The Pentagon says it has "secured an understanding" with Beijing that it will return a U.S. Navy underwater drone seized in the South China Sea.
The seizure of the submersible on December 16 sparked a row between Washington and Beijing that drew in U.S. President-elect Donald Trump, who said China stole the craft and can keep it.
The United States said the unmanned underwater vehicle (UUV) was being used to carry out scientific research in international waters near the Philippines when it was seized.
Washington said it issued a formal diplomatic complaint, demanded its immediate return, and warned China not to repeat such a move in the future.
But Pentagon spokesman Peter Cook said later on December 17 that China agreed to return the drone.
"Through direct engagement with Chinese authorities, we have secured an understanding that the Chinese will return the UUV to the United States," Cook said.
The Chinese Defense Ministry said the craft, which it said was retrieved and examined to maintain the safety of passing vessels, would be returned in an "appropriate manner," without saying when this might happen.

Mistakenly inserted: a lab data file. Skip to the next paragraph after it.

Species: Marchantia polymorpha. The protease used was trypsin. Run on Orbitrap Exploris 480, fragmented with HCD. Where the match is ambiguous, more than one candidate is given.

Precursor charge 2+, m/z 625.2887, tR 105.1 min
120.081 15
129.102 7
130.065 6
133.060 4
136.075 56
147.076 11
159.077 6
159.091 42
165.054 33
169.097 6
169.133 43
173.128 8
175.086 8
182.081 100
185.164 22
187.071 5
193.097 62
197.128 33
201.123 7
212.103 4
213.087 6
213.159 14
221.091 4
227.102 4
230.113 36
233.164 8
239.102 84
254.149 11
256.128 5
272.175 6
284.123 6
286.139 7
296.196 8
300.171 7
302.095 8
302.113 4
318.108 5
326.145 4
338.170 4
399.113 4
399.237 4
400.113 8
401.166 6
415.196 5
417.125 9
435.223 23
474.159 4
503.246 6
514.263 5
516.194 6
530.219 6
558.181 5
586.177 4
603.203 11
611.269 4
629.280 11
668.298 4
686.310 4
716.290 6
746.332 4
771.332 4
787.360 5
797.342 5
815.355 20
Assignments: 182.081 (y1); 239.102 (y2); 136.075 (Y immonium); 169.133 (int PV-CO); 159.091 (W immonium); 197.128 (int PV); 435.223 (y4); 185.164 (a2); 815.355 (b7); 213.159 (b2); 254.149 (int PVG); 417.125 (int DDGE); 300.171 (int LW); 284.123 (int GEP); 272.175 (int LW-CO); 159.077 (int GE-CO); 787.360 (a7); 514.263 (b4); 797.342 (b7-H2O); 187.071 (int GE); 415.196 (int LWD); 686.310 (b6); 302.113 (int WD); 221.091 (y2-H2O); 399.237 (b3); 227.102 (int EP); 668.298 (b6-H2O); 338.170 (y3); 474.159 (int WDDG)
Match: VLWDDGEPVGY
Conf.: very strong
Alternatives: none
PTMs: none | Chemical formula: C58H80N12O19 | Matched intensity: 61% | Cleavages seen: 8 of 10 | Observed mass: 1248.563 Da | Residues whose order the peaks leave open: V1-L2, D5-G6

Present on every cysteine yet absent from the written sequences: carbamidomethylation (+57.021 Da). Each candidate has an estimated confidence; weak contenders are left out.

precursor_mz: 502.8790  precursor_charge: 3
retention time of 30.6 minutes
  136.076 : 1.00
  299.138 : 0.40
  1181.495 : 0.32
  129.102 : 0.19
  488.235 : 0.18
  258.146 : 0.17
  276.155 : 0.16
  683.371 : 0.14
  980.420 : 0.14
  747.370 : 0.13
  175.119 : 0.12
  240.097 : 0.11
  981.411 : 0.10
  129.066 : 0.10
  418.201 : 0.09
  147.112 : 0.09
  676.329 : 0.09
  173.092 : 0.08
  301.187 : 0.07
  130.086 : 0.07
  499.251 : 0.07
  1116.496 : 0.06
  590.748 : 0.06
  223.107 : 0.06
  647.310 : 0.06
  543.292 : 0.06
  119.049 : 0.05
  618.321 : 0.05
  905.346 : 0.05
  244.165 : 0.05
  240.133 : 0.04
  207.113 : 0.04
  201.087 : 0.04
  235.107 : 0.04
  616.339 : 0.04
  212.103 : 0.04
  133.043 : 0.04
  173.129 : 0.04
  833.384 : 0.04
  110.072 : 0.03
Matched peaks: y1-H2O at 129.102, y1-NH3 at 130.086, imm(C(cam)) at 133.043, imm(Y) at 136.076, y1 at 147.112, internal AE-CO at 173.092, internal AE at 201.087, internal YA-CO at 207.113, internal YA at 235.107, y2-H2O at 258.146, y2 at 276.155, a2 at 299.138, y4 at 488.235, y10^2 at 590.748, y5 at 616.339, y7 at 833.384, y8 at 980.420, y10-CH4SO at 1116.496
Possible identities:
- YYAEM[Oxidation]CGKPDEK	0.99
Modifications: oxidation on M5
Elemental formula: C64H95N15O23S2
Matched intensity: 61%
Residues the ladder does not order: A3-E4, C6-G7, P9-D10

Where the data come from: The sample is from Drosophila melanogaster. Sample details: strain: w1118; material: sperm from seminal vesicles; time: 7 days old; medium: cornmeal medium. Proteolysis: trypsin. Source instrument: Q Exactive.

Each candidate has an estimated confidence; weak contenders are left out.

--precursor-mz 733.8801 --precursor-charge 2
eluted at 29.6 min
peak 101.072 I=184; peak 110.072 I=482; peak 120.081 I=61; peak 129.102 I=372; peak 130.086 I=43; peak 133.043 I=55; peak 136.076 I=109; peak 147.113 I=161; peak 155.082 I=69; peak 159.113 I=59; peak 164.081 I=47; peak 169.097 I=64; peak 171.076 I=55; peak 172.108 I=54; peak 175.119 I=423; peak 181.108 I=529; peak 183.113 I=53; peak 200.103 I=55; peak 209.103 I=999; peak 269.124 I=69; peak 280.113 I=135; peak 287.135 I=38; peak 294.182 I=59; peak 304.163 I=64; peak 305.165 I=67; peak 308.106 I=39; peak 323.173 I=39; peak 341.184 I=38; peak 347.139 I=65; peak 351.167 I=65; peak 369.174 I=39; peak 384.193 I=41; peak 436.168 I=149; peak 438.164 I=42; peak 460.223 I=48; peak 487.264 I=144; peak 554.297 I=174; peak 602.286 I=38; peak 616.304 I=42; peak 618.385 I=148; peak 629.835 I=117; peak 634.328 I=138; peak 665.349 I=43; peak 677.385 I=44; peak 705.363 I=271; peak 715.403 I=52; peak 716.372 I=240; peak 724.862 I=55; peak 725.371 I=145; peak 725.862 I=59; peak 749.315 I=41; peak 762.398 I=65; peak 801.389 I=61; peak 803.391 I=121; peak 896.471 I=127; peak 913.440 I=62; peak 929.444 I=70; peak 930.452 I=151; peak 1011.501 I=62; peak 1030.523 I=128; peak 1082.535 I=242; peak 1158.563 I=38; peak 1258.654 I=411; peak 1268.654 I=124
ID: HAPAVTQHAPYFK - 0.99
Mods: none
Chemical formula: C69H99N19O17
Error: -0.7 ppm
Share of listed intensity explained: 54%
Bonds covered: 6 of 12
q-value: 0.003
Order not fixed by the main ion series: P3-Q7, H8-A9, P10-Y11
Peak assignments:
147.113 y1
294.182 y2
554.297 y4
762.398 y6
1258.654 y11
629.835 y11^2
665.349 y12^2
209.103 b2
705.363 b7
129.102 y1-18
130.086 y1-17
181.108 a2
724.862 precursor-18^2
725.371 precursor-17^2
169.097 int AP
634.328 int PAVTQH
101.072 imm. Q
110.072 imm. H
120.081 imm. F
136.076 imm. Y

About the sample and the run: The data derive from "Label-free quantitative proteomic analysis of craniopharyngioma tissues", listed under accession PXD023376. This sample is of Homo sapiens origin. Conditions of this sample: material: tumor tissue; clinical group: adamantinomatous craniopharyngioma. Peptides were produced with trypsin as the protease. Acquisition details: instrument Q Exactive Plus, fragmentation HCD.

The ministry also accused the United States of "hyping up" the incident, calling its response "inappropriate and unhelpful."
The United States has "frequently" sent its vessels and aircrafts into the region, it added, urging such activities to stop.
Meanwhile, Trump slammed the Chinese Navy's capture of the drone.
"China steals United States Navy research drone in international waters -- rips it out of water and takes it to China in [unprecedented] act," Trump said in a message on Twitter on December 17.
"We should tell China that we don't want the drone they stole back -- let them keep it!" the president-elect said in a follow-up message.
Senator Ben Cardin, the top Democrat on the Senate Foreign Relations Committee, called the seizure "a remarkably brazen violation of international law."
Senior Republican Senator John McCain said the United States should not tolerate "such outrageous conduct," which he said will "continue until it is met with a strong and determined U.S. response."
The dispute has frayed already tense relations between Washington and Beijing at a time when China has been building up its military maritime outposts in the South China Sea.
China claims that most of the South China Sea is its own territorial waters -- a position that has led to maritime territorial disputes with Vietnam, Malaysia, the Philippines, Taiwan, and Indonesia.
Trump had already angered China by speaking on the phone with Taiwanese President Tsai Ing-wen on December 2, breaking a long-standing U.S. practice on the China-Taiwan dispute.
Trump also has said he does not feel "bound by a one-China policy" regarding the status of Taiwan, unless the United States gains trade or other benefits from Beijing.